In his State of the Union address earlier this year, President Obama pledged ambitious education goals for his administration, particularly to ensure that by 2020 America will have the highest proportion of college graduates in the world.
His administration's proposed 2011 budget includes $2.1 billion for higher ed programs. It would provide $125.9 million for International Education and Foreign Language Studies programs and 5 percent increases in funding for both historically black colleges and universities and the Developing Hispanic-serving Institutions program. To help close the gap in enrollment and degree attainment between minority and low-income students and others, $508.5 million in discretionary funding for the Aid for Institutional Development programs would be provided, an increase of $23.8 million over the 2010 level.
However, there is concern over a proposal to level-fund federal TRIO programs in Obama's 2011 budget request and the unfunded mandate for the Talent Search program included in the Higher Education Opportunity Act of 2008. Obama's budget would provide $910.1 million in combined discretionary and mandatory appropriations to maintain college prep and college student support services for participants in TRIO programs. The Council for Opportunity in Education is requesting slight increases, arguing that demand for their programs continues to rise.
TRIO is a set of seven federally funded educational opportunity outreach programs and a staff training program that aids mainly low-income, first-generation students. TRIO funding has substantially decreased since the early 2000s, resulting in dropped services, according to Heather Valentine, vice president of government relations for the Council. "We're very concerned that all this new investment money in education comes from one-time only innovation funding and the budget is ignoring programs like TRIO that have a [lengthy] history." Started in the mid-sixties, TRIO now involves nearly 850,000 students across the nation.
"The president's budget request for the TRIO programs is an example of asking campuses to do more with less," says Becky Timmons, American Council on Education's assistant vice president for government relations. She argues that efforts "cannot be sacrificed to a future hope that improvements in elementary and secondary education will eliminate the need for such services."
The Student Aid Alliance, a coalition cofounded by the American Council on Education and the National Association of Independent Colleges and Universities, recommends that TRIO funding be boosted from $853.09 million to $1 billion.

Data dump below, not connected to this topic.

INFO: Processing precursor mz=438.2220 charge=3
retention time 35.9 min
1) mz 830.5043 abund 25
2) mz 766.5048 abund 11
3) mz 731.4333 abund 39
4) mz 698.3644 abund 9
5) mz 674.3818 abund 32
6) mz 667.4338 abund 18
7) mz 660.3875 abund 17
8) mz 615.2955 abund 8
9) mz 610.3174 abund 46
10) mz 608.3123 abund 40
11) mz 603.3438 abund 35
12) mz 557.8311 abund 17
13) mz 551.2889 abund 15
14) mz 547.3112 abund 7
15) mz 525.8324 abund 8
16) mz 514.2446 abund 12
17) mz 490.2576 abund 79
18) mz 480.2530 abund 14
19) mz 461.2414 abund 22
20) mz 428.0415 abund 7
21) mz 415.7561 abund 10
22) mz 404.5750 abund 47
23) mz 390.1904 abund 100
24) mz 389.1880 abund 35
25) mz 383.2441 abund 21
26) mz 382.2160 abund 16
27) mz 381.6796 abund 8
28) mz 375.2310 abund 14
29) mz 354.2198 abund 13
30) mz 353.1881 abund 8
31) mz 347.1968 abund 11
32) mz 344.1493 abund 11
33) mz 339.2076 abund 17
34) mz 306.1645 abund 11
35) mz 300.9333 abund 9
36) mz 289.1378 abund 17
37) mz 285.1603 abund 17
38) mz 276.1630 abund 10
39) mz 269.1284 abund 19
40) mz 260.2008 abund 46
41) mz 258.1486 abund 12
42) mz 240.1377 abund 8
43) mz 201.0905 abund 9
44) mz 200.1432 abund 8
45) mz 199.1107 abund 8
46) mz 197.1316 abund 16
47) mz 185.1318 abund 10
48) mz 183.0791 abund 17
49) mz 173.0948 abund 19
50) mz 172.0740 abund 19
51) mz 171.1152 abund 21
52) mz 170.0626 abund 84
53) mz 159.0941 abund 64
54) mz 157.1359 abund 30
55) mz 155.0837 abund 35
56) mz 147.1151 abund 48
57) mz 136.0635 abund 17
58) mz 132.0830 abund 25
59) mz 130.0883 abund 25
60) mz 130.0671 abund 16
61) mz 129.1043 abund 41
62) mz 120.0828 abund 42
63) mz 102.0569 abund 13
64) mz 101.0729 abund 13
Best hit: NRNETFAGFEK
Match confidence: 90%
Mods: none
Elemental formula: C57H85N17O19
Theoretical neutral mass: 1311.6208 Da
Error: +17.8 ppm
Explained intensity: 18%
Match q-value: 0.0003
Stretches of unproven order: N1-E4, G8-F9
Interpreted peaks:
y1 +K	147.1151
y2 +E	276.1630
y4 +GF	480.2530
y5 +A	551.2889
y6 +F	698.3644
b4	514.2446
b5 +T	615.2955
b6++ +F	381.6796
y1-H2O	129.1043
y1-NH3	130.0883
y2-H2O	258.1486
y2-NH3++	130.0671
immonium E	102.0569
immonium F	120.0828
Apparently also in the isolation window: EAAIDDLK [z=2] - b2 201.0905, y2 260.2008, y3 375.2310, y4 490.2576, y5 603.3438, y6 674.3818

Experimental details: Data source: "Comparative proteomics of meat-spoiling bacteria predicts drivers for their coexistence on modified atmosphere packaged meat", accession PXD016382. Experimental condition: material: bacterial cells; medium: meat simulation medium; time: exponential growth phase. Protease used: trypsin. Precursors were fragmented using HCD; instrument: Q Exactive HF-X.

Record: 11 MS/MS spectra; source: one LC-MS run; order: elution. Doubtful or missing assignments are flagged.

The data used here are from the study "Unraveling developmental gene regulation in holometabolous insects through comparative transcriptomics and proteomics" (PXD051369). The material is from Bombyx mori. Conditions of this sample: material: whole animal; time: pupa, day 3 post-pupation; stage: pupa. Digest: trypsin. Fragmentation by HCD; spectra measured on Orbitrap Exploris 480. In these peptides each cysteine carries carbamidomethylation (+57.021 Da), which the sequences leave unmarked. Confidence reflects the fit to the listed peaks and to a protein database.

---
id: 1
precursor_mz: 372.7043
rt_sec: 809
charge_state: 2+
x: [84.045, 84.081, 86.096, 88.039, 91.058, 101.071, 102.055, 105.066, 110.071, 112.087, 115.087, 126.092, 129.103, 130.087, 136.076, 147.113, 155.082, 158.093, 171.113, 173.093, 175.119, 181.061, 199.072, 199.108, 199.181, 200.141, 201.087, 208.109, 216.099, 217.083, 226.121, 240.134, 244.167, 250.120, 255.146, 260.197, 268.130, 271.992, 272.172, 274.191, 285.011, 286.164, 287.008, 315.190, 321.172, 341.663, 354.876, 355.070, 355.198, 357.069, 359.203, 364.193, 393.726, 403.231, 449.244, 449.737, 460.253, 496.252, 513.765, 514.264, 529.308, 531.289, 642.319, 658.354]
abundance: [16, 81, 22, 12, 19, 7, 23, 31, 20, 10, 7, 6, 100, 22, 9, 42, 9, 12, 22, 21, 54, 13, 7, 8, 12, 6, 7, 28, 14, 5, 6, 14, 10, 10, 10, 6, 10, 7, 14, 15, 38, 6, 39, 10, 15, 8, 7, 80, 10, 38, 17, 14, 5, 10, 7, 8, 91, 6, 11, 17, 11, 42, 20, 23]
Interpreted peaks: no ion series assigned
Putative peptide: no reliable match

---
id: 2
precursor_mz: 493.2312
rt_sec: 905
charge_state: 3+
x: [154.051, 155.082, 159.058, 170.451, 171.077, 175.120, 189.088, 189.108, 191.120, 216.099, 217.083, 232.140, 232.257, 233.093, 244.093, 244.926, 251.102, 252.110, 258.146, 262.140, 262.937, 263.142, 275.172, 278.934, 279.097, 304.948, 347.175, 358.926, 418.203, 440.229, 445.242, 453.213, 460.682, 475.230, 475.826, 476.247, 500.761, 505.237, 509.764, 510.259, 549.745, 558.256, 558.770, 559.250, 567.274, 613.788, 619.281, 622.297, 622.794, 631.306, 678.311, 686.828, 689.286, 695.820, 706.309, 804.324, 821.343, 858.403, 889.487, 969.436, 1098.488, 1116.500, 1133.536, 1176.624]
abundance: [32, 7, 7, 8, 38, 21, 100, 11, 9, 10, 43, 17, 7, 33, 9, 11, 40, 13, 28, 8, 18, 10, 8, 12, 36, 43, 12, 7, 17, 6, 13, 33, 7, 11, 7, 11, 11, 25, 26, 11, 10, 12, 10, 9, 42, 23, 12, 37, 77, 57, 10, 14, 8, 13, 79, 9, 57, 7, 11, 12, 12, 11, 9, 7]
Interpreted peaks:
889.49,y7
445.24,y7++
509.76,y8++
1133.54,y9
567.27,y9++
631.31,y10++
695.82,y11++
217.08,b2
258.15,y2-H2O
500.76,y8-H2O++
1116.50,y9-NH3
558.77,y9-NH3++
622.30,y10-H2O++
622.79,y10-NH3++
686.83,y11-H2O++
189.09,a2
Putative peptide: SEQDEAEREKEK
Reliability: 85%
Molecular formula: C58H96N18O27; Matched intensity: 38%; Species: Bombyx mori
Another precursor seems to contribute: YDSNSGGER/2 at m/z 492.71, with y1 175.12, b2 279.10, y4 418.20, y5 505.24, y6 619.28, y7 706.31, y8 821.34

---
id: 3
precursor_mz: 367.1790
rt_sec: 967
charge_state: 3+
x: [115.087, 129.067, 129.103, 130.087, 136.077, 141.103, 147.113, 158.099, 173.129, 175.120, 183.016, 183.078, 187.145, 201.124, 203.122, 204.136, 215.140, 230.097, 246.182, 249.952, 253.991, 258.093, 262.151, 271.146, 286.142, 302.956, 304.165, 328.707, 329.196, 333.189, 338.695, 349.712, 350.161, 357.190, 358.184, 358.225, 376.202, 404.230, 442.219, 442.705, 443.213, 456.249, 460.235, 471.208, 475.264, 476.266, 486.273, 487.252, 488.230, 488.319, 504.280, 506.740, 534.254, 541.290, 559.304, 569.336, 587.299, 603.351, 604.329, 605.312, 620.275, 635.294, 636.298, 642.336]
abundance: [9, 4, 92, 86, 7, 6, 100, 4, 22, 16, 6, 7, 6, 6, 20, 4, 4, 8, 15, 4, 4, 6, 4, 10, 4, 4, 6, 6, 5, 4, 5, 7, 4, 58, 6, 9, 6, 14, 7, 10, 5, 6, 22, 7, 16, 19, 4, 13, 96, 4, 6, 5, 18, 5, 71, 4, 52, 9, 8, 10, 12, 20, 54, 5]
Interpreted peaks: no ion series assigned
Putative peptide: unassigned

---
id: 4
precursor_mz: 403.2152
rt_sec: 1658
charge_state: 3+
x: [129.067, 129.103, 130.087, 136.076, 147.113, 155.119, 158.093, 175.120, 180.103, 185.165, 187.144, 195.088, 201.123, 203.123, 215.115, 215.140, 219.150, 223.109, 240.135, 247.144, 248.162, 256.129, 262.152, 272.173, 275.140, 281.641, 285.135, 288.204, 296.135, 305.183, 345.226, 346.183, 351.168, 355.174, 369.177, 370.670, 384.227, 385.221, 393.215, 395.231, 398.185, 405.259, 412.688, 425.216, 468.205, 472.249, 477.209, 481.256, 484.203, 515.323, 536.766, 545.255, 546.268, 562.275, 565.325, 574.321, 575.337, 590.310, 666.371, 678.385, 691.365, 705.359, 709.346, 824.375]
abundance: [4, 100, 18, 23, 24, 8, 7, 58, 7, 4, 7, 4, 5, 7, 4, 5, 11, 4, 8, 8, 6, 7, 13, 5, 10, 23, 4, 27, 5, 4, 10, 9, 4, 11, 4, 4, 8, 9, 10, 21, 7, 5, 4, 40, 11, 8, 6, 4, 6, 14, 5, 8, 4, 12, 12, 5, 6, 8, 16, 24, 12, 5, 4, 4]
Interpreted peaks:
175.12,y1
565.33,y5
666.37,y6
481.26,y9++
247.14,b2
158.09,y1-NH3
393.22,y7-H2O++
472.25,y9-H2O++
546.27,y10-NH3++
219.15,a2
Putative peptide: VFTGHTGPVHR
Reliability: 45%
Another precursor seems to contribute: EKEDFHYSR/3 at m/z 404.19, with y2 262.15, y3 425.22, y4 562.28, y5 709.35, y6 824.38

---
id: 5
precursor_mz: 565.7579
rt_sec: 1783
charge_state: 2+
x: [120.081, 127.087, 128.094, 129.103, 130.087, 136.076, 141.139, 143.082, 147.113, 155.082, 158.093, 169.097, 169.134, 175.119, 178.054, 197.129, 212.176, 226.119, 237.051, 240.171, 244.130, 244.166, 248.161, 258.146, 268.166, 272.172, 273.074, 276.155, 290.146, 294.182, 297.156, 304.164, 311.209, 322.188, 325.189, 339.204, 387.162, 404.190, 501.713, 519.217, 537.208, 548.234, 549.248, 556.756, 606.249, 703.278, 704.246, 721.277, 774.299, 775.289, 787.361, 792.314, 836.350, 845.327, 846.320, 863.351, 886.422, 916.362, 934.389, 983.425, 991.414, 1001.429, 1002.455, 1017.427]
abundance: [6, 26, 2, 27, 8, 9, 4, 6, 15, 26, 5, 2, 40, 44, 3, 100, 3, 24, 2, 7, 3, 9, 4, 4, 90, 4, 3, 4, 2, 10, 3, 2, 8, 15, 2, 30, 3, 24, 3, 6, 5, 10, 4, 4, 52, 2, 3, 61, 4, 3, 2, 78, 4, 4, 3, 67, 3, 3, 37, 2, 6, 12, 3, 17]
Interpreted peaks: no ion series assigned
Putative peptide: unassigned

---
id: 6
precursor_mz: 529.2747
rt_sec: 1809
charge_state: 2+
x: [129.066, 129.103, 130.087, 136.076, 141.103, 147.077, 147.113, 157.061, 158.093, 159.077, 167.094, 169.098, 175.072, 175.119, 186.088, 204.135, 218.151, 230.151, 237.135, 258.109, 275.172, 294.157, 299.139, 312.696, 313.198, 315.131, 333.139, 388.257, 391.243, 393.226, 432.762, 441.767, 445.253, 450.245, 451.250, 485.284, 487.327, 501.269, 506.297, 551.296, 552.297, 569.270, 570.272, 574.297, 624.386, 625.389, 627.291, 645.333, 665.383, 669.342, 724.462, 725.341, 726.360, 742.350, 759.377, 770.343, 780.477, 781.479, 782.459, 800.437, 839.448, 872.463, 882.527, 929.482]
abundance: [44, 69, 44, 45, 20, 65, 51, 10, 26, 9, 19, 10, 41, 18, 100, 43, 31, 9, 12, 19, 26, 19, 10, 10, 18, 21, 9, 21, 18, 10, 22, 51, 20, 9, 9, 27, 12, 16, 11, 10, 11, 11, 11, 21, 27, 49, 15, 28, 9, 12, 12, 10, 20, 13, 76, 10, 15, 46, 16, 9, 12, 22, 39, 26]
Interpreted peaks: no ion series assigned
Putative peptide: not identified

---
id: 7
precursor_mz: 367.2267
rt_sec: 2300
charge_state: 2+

A TRIO fact sheet explains that an investment in the 2011 fiscal year would:
- Allow 15 percent of Talent Search students to receive services that promote their success in rigorous secondary curricula ($35.8 million).
- Expand the Student Support Services program to improve retention, transfer, and graduation rates for Pell Grant recipients.
- Sustain Upward Bound for 12,000 students in 187 programs ($57 million).
- Expand programs within the Educational Opportunity Center by 30 percent ($14.5 million).
- Restore services lost as a result of stagnant funding and provide opportunity for nearly 43,000 students ($42.7 million). --Michele Herrmann
Most of the discussion of e-readers in higher ed focuses on textbook substitutes, so it was a surprise to hear Valley Library at Oregon State University is using Kindles for novels. Patron demand for popular novels inspired the project. "We're committed to trying out new technologies," says Loretta Rielly, interim head of collections. The library even had a Rocket Book in the late 1990s. Rielly admits they didn't do much research on the Kindle beyond a staff member's personal experience and the fact that other e-readers were newer to market when the program launched last summer. But, demand has been high, with more than 100 people on the wait list for 17 circulating units. "It's been successful," Rielly says. "But we probably won't invest in any more e-book readers because we think the future is in personal units."
Units are lent for two weeks, cannot be renewed, and have to be returned before school breaks. No special tracking is being done beyond normal circulation records, which is how laptops and other electronics are checked out, as well. No Kindles have gone missing, and if one did, "the person [would be] charged replacement costs and a heavy fine," Rielly says.
Since they are interested in overall program costs, the librarians found it faster and easier to use gift cards to get the e-books rather than the normal acquisitions process. "My advice is be prepared for a lot of initial interest," says Rielly. "We're really pleased we could offer this option at a low cost and we can let the students select what books to purchase." --Ann McClure
Although there is still room for improvement, American higher ed has a pretty good handle on access for most students. Now the focus is on getting students to stick around long enough to either graduate or obtain a certificate. Although the legislation supporting the American Graduation Initiative still hasn't passed, the public and private sectors recently launched efforts focused on completion rates.